A not-bad 14-track assembly of the Cleveland-based group's better sides, unfortunately made from less-than-ideal sources but nicely cleaned up. The ballads veer a little toward the sappy side of Ricky Nelson material of the same era, but the instrumentals are fairly hot, with a pleasing "dirty" sound, similar to Paul Revere & the Raiders' early material, with occasional elements of Duane Eddy-style guitar flash from lead guitarist Walter Nims. The Starfires were one of the top bar bands in Cleveland at the time, only lacking for a stronger, more charismatic lead singer and some better original material -- when they got both, in the guise of Sonny Geraci's pipes and "Time Won't Let Me," they easily made the leap to a national audience as the Outsiders, but there's nothing embarrassing about these early efforts by Tom King and some of the same musicians. None of it is essential, except maybe to Outsiders or James Gang fans (their future founder is playing drums in places here, and this music was Jimmy Fox's introduction to rock & roll), but it's all fun and worth hearing even 40 years later. There are no recording dates, alas, and no precise credits about which members played on which sides.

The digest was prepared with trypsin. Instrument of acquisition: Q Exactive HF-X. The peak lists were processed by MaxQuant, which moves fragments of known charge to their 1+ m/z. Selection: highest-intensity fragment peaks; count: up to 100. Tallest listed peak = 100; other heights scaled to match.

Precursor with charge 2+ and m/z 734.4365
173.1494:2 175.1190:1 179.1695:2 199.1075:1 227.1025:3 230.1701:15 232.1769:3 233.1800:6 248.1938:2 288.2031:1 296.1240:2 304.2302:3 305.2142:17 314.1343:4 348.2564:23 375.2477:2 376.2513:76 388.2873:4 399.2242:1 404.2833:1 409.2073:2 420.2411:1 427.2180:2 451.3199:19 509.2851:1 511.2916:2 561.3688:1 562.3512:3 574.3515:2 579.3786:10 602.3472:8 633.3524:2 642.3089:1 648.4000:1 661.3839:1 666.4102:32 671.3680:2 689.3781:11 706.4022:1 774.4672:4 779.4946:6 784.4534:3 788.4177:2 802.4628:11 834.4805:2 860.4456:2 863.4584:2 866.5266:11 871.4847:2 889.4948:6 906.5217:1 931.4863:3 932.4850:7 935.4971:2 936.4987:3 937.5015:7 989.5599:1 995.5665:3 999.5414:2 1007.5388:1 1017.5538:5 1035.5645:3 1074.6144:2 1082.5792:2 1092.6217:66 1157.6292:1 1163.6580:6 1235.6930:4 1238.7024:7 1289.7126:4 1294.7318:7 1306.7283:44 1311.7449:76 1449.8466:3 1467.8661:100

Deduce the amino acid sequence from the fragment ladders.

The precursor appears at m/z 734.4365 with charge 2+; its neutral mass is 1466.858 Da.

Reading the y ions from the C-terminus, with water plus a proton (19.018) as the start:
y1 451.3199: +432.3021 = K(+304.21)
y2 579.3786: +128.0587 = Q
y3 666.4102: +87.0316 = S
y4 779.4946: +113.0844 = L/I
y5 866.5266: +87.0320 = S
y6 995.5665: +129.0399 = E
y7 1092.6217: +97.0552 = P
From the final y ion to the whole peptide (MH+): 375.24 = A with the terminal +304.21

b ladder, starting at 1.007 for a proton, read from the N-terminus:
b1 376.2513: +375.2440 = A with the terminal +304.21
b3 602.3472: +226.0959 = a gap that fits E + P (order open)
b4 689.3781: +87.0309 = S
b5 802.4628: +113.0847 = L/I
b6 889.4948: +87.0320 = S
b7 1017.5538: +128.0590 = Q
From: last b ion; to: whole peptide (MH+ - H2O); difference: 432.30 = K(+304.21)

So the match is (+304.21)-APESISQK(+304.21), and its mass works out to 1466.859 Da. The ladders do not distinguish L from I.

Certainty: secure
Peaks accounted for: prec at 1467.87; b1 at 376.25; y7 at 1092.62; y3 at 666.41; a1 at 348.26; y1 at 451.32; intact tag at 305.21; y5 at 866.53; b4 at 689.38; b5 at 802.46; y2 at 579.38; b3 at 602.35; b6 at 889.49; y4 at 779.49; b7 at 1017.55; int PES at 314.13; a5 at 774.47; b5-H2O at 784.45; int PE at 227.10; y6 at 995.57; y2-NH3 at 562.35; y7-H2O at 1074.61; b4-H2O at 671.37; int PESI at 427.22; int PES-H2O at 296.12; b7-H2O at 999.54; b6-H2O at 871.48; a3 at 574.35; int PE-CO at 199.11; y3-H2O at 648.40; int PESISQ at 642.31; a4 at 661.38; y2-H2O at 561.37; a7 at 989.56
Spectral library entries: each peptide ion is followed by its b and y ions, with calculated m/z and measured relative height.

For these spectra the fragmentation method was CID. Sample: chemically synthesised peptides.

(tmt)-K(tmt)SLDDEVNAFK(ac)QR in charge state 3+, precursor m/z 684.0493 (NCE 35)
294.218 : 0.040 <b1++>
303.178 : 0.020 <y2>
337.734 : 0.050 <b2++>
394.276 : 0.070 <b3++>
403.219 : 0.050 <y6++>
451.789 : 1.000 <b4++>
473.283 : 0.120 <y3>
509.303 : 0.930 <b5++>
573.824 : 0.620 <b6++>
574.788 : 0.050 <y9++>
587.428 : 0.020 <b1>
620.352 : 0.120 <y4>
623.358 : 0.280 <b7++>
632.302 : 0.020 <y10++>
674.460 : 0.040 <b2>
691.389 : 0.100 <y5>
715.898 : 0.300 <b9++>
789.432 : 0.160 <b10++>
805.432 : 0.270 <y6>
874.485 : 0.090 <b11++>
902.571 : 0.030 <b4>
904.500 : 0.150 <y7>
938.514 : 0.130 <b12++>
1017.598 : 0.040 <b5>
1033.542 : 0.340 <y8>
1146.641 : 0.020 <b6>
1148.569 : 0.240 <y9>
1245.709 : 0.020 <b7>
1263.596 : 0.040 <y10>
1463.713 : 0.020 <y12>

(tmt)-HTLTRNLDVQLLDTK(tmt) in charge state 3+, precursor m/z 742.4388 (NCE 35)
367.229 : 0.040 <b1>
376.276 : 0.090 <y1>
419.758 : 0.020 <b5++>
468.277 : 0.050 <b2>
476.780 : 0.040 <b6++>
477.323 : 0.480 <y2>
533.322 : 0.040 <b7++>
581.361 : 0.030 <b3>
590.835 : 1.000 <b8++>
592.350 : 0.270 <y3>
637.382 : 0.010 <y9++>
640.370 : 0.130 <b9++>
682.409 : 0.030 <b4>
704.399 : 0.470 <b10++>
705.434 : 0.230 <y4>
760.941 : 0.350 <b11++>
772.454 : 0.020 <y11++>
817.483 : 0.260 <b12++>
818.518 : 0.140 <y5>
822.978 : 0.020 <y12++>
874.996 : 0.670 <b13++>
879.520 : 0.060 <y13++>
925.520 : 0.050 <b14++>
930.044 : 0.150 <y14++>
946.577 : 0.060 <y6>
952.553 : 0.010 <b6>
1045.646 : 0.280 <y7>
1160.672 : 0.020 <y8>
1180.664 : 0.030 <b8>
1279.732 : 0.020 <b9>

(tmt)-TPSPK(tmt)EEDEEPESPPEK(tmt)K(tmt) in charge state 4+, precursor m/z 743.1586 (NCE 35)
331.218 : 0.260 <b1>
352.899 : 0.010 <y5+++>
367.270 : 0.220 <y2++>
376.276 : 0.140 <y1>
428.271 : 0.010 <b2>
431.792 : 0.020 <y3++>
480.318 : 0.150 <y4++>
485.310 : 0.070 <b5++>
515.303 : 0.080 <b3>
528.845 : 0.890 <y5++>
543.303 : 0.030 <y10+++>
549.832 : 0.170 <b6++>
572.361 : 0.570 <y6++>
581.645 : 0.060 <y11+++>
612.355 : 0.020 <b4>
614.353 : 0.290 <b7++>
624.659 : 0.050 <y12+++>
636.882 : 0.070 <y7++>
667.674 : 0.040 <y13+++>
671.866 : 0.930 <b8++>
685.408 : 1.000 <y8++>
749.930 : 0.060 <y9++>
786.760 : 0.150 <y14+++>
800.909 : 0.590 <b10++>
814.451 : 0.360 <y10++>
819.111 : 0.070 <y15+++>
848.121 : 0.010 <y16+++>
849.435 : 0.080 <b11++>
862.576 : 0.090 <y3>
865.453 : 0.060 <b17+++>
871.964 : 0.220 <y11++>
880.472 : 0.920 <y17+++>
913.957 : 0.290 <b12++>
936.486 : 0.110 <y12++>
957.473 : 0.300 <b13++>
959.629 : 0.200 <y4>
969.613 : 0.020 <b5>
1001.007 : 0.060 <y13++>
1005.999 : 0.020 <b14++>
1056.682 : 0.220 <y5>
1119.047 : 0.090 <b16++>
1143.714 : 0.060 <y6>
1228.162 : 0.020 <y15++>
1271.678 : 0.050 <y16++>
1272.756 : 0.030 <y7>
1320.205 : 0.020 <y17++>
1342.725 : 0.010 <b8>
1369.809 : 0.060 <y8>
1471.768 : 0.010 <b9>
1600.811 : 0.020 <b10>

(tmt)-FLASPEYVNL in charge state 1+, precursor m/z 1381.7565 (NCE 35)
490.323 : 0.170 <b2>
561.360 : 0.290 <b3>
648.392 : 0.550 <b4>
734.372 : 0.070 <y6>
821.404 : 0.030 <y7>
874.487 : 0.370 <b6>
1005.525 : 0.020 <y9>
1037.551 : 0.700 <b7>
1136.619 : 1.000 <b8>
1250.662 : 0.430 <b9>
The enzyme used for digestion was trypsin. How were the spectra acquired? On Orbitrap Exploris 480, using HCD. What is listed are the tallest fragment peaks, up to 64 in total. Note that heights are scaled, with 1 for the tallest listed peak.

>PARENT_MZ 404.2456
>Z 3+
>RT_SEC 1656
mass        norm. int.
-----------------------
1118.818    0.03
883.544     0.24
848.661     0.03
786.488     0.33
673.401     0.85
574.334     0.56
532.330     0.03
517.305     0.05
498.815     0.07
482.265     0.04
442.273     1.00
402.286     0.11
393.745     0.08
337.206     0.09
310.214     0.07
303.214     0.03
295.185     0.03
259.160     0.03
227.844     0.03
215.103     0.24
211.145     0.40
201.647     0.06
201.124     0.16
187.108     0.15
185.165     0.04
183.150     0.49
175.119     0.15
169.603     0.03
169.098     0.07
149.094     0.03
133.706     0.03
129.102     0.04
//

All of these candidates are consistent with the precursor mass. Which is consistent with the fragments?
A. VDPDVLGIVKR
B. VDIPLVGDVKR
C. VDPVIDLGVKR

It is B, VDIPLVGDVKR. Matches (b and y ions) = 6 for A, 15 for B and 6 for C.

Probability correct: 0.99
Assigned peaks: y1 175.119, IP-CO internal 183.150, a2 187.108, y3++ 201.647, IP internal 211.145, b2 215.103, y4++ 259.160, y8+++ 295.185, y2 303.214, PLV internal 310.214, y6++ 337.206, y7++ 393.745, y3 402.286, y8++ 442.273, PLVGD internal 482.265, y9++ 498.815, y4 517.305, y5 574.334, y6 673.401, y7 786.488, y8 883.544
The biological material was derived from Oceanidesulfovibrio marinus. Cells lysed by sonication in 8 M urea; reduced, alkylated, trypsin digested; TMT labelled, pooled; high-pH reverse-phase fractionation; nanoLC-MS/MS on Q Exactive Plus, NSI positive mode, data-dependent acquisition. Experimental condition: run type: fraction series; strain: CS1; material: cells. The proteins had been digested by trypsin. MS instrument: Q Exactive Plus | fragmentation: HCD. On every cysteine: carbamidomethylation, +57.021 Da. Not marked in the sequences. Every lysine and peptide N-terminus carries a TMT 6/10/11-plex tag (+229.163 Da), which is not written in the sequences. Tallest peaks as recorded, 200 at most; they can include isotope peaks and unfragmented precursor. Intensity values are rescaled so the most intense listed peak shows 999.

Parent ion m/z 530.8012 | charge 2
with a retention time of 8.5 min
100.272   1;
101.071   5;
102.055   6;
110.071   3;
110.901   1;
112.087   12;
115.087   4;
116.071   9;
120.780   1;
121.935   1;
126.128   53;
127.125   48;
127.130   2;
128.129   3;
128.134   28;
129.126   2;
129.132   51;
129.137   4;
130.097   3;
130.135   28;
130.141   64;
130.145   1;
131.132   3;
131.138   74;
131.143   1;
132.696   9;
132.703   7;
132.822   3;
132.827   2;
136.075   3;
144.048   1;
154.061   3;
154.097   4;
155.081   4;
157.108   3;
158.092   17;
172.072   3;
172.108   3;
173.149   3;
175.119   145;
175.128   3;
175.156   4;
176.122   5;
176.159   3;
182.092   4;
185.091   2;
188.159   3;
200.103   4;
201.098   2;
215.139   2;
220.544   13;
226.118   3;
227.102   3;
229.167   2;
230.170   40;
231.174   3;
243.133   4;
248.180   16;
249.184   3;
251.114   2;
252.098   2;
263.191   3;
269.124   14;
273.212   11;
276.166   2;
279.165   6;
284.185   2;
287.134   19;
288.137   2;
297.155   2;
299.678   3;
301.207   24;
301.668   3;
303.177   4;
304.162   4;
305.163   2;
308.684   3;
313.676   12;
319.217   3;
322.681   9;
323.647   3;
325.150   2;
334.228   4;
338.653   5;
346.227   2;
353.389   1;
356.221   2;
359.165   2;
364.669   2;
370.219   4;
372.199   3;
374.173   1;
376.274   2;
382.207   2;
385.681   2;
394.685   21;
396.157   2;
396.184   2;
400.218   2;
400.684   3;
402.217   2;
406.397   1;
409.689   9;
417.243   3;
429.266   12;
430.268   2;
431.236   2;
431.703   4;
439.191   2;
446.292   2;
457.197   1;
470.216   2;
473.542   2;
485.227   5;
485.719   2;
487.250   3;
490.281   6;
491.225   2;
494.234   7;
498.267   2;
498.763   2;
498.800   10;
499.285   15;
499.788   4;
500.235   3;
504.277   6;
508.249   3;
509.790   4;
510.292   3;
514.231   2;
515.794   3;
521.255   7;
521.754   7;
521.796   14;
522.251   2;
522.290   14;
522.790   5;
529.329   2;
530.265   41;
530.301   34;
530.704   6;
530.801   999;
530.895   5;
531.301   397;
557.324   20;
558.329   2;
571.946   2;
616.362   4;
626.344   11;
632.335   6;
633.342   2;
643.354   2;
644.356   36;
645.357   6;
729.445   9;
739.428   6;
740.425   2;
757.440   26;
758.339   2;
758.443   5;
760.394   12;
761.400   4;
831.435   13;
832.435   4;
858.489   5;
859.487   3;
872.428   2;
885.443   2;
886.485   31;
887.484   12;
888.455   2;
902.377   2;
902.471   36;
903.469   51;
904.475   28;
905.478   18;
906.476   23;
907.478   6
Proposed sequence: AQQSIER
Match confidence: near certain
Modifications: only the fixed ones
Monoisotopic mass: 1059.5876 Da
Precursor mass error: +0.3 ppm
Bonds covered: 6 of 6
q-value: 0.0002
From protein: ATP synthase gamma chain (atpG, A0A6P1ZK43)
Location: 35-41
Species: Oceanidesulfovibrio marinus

Roots of the Outsiders Review
by Bruce Eder